Cat conservation faces a number of specific challenges as a consequence of biological features of the felids and their particular relations with humans. The high degree of specialisation that the cats have acquired during their evolution makes them vulnerable to environmental changes; 45 % of the 38 cat species are threatened according to the IUCN Red List of Threatened Species. Most cats are solitarily and live at low densities (compared to their prey of the same size); viable populations therefore need extended areas of suitable habitat with sufficient prey. All felids are mandatory hunters, typically depending on a rather narrow prey spectrum from one trophic level. The hunting tactic is adapted to the main prey and the habitat. The predatory lifestyle brings cats into conflict with humans: they compete for game, but cats also kill livestock from chicken to cattle; and some large cats are even dangerous for humans.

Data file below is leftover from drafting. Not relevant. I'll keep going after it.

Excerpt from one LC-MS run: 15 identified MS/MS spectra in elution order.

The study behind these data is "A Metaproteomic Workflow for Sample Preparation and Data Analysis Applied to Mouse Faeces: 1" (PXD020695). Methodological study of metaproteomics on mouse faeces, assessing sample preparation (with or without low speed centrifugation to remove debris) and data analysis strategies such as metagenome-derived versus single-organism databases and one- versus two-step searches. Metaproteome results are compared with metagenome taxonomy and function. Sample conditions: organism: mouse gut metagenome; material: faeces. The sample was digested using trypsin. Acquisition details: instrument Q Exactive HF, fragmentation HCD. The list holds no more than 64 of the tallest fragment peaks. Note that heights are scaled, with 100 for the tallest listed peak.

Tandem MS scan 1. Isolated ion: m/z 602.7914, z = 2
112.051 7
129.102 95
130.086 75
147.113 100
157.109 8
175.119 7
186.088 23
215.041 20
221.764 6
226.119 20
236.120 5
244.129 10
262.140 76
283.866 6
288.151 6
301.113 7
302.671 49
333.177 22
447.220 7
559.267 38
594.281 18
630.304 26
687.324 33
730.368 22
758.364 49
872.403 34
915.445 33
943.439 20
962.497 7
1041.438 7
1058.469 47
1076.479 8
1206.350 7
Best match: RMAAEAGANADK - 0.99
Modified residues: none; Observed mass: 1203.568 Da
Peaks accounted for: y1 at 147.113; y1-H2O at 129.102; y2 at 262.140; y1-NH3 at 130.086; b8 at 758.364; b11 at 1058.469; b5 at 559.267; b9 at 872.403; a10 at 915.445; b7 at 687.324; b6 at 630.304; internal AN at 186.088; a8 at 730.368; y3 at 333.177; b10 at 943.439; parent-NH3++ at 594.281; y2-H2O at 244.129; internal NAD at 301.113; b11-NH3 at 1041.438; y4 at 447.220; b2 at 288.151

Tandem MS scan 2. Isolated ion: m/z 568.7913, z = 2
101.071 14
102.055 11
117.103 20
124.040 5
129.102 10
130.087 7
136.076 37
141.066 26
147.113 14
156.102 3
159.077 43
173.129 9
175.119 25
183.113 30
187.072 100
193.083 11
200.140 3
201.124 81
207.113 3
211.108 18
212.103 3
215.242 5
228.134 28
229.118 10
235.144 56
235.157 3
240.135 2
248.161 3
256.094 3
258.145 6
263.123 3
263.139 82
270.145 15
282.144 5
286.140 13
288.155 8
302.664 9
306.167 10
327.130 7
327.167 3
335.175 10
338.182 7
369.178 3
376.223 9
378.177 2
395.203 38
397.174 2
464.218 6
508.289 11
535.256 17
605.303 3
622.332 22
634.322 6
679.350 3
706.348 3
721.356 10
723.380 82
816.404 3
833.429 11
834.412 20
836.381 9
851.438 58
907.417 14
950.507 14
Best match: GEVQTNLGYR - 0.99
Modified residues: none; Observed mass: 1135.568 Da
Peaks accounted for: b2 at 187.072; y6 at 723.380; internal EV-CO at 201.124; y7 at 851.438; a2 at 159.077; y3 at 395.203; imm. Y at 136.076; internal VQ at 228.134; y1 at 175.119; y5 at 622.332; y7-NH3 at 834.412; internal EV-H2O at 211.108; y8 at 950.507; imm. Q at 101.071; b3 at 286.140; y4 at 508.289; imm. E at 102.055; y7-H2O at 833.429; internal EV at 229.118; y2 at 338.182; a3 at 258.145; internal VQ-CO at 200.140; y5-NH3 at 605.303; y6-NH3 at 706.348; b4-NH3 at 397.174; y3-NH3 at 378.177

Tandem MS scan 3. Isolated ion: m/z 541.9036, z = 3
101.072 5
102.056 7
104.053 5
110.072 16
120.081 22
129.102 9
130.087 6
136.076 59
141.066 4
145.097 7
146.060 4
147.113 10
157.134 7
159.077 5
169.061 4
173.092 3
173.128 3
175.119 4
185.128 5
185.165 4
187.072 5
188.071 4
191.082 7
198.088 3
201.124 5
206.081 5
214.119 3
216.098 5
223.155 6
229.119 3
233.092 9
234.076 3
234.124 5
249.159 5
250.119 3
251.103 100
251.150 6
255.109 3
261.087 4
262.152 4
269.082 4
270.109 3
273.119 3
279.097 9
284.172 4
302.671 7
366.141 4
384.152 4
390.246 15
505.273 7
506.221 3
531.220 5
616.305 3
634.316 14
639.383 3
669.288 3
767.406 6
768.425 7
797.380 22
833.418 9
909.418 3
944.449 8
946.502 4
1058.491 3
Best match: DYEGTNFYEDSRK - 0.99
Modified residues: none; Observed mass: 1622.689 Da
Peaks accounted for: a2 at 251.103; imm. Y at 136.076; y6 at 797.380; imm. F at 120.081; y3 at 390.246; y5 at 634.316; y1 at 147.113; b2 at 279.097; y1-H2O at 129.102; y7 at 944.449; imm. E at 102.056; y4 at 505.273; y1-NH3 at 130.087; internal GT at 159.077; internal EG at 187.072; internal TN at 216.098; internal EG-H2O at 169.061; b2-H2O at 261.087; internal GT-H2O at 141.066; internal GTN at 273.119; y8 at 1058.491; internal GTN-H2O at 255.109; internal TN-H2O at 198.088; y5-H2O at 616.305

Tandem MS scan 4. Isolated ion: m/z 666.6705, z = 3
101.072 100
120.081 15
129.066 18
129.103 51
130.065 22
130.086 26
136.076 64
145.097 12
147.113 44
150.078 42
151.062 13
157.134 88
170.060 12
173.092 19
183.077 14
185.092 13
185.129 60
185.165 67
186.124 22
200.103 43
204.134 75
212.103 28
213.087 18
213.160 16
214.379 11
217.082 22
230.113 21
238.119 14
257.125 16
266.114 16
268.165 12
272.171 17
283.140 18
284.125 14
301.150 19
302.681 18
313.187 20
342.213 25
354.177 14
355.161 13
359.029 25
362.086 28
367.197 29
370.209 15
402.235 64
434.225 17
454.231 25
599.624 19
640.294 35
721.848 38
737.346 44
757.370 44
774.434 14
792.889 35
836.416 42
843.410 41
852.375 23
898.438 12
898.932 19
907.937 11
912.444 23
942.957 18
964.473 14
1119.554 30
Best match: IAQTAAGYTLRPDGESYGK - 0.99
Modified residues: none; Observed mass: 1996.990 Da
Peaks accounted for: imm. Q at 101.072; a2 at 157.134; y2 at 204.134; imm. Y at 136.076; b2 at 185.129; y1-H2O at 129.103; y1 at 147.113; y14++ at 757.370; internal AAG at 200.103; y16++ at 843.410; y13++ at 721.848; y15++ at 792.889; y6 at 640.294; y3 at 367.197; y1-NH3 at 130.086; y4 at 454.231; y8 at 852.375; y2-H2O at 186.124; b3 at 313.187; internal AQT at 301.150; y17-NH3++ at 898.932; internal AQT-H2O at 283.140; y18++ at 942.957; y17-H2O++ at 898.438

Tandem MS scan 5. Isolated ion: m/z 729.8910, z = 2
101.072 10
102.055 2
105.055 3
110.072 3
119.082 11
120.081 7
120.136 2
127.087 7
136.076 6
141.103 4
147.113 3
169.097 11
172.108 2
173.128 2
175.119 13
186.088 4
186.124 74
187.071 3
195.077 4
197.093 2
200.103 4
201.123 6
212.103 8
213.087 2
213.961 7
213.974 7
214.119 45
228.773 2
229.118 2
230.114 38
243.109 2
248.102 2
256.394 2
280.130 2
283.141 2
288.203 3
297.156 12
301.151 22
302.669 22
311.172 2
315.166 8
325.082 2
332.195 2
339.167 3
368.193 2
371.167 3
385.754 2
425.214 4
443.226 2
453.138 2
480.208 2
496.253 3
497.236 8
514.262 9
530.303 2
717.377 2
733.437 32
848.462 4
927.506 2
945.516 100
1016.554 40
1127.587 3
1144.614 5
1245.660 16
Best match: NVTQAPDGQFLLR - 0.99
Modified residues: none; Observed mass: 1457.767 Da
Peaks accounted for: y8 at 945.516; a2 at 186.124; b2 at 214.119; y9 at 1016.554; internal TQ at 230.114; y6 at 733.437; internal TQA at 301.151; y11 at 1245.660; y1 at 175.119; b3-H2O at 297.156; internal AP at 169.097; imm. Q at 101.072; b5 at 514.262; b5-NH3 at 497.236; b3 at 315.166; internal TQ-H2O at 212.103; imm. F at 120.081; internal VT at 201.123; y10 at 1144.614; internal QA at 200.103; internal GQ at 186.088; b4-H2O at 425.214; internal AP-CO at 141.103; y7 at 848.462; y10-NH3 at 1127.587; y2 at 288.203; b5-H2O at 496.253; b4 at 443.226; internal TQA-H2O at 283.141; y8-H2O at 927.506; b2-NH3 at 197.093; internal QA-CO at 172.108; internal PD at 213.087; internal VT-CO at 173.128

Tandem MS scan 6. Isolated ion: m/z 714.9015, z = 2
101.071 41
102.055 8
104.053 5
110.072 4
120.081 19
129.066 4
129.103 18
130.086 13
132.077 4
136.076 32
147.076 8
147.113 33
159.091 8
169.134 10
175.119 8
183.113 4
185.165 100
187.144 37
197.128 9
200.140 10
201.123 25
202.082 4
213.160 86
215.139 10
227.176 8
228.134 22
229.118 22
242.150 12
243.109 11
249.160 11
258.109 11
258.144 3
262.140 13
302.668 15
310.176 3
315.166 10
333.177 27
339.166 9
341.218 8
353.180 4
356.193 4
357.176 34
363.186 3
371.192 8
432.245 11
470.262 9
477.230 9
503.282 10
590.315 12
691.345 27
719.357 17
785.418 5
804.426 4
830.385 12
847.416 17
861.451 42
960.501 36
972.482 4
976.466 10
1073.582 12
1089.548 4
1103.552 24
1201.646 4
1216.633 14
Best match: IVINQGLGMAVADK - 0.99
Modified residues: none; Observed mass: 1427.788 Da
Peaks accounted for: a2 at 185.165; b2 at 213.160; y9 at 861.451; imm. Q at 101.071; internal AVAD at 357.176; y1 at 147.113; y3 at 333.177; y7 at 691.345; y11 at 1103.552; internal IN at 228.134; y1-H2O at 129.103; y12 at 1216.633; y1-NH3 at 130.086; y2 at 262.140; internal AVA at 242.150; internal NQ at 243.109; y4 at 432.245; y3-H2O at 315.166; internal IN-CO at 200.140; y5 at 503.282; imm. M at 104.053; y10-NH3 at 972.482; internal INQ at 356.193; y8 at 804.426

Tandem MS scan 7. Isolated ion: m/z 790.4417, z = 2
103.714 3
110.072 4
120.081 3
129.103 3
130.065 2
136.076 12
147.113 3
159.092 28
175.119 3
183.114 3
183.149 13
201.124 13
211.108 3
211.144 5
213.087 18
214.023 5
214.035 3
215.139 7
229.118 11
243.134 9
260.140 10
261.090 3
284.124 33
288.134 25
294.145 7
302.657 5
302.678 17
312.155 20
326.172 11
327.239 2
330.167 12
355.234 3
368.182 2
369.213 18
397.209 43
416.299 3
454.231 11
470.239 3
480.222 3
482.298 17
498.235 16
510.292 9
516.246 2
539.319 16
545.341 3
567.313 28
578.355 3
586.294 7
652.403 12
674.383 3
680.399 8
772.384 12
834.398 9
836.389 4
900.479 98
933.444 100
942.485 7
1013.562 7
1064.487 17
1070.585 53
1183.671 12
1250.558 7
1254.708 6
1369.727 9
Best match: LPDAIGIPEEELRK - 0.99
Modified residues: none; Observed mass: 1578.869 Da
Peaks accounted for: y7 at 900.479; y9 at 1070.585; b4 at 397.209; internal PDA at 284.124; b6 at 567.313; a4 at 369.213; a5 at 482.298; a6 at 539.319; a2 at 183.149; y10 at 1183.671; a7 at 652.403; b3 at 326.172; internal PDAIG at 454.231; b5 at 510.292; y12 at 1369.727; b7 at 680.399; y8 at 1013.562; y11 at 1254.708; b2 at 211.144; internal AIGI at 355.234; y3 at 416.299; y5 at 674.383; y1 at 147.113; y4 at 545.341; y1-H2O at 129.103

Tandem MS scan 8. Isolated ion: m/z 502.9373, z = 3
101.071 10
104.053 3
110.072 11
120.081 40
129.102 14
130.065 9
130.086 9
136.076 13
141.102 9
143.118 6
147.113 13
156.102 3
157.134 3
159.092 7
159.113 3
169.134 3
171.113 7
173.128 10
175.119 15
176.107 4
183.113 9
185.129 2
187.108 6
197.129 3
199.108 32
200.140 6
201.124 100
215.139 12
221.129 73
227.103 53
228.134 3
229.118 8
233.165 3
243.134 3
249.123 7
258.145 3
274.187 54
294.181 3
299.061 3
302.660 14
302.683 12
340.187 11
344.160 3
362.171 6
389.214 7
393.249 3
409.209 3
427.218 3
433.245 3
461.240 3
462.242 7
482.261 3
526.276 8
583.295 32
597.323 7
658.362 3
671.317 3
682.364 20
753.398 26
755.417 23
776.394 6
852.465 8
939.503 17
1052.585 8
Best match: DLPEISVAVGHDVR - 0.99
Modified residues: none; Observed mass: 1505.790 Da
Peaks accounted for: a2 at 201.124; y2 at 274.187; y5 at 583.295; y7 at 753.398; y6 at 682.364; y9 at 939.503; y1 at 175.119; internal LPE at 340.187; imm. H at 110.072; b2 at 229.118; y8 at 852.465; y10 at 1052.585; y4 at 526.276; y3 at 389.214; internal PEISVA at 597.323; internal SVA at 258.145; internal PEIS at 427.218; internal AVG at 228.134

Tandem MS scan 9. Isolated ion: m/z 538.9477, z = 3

All this makes cat conservation a complex endeavour. Seldom is it enough to grant a cat species legal protection to secure its survival. Typically, cat conservation includes habitat protection, prey management, conflict mitigation, and law enforcement over large areas and for many years.
Family going on a mountain hike. The questions stand for decisions to be taken at important milestones of the journey. As in conservation planning, the careful preparation is a precondition for the success of the journey.